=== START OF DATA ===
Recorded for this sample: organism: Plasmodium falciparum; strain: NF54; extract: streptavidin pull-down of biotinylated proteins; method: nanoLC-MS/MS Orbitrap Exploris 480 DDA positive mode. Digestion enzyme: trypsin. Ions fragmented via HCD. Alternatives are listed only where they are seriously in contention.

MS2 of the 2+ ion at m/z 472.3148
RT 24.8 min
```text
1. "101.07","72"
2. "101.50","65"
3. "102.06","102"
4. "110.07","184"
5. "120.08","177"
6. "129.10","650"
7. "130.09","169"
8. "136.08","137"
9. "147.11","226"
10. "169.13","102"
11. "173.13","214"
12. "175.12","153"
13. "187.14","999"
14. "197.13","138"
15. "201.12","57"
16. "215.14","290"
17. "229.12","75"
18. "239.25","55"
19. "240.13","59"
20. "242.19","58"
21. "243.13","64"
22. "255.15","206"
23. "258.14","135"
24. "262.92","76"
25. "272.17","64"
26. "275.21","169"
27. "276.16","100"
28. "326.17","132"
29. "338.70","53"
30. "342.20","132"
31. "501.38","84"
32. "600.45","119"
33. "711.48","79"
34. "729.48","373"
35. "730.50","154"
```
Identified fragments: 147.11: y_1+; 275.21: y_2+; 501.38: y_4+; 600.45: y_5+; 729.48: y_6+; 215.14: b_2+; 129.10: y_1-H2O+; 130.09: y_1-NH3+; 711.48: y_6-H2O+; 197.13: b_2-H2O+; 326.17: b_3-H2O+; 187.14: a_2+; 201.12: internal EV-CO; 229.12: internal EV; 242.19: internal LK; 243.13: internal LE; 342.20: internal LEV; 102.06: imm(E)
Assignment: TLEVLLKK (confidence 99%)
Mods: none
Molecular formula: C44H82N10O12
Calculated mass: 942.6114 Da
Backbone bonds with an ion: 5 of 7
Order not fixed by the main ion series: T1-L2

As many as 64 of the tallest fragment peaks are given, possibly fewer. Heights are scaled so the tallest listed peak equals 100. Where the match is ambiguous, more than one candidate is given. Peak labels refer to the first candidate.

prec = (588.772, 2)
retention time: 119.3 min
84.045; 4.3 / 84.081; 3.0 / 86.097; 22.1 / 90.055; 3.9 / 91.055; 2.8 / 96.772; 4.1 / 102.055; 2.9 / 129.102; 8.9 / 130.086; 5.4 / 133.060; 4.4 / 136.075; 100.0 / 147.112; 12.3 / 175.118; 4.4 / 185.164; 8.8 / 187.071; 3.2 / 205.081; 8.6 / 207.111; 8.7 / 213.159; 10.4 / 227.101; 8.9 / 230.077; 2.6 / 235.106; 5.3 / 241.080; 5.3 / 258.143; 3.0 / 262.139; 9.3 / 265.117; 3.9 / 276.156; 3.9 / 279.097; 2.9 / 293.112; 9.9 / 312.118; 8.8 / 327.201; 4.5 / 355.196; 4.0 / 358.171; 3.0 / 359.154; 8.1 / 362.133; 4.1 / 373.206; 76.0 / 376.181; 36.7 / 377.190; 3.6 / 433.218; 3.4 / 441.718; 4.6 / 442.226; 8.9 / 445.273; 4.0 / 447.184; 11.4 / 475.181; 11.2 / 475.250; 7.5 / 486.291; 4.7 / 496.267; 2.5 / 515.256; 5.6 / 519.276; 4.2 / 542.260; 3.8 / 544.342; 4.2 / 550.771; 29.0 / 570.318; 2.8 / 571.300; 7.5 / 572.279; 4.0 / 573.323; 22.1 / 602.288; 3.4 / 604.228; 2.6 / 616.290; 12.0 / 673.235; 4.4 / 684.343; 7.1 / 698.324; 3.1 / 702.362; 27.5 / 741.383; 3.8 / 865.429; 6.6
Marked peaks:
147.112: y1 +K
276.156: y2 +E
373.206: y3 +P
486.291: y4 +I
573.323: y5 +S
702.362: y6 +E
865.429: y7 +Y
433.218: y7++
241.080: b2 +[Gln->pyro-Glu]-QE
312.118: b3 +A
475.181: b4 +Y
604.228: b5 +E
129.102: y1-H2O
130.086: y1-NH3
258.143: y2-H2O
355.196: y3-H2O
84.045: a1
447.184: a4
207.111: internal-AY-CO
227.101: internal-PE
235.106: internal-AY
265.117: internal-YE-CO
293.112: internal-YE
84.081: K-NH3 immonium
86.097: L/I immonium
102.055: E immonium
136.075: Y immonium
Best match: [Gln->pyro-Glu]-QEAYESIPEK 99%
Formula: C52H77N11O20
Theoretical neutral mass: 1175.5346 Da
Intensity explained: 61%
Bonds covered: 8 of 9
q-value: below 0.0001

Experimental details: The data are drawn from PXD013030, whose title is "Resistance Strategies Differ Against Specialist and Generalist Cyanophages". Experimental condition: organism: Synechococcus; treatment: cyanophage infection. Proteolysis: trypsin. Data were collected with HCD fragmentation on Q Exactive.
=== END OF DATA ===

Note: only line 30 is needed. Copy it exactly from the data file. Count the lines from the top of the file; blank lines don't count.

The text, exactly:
26. "275.21","169"